1851 England census; Middlesex; St. Marylebone; All Souls, 26, 845
No. 115 / 21 Oxford Street / Thomas Towns, Head, 60 / Charles Packer, Partner, 65 / Amelia do., wife, 63
"Died", Herts Guardian, Agricultural Journal, and General Advertiser (5 August 1854), 4
On the 26th ult., at Coleshill, near Amersham, Bucks, Charles Packer, Esq., late of Oxford Street, London, aged 68.
William W. Cazalet, The history of the Royal Academy of Music (London: T. Bosworth, 1865), 41, 47, 81, 106, 110, 138, 139, 140, 142, 143, 149, 150, 161, 163, 206, 223 (F. A. Packer), 226, 240, 267 (Mr. [? G.] Packer, Mr. F. Packer)
Towns and Packer pianos in Australia (1850-1870)
http://trove.nla.gov.au/result?l-publictag=Towns+and+Packer+pianos (TROVE tagged by Australharmony)
"Norfolk Island", The Sydney Gazette and New South Wales Advertiser (30 April 1842), 2
We beg to direct the attention of our readers to an important letter (from a Correspondent) in this days' publication, which exposes in an able manner, the absurd, we might add, insane system of government, pursued by Captain Maconochie, at Norfolk Island, a system, which, instead of reclaiming the hardened criminal from his evil ways, has tended to foster vice in its most gross and revolting shape. We earnestly implore the attention of Sir George Gipps to the fearful extent to which crime has reached, the increasing depravity of the prisoners, and the enormous additional expense incurred by the Utopian crotchets of the music mad Captain, whose "soothing system" has proved a curse, instead of a blessing, to the country which he mis-governs.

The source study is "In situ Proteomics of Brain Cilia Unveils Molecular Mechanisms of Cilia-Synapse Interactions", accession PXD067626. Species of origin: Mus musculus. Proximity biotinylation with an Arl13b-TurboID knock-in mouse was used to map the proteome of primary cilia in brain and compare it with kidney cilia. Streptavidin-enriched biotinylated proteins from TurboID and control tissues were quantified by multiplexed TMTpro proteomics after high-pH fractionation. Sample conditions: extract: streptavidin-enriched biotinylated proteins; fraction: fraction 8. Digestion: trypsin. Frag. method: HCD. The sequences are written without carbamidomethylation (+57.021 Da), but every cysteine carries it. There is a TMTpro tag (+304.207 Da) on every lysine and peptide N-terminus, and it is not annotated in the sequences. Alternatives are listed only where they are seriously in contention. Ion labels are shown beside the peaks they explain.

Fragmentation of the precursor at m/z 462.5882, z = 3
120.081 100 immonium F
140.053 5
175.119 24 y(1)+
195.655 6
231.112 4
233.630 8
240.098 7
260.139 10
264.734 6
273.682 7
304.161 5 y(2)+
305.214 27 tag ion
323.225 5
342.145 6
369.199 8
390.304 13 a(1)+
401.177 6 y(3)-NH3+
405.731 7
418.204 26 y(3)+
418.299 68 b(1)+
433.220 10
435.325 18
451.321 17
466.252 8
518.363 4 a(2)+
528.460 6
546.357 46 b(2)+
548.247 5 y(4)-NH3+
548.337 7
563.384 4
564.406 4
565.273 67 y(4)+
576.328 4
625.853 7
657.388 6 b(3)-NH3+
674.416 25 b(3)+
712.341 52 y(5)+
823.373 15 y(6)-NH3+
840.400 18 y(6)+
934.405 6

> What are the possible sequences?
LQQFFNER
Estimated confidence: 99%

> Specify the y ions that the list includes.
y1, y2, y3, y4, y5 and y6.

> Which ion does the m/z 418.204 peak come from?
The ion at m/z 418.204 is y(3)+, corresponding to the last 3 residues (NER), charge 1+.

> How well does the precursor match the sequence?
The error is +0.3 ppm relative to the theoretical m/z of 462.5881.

Letter, Jane Franklin to Mrs. Simpkinson, 5 September 1842 (in G. Mackenness, Some private correspondence, 5/10 September 1842)
The Beauforts will hear of it all if they do not know of it already, but I would not have you be the first to communicate it. Its notoriety here precludes all possibility of its being kept a secret in England. It has already been plainly alluded to in one of our newspapers.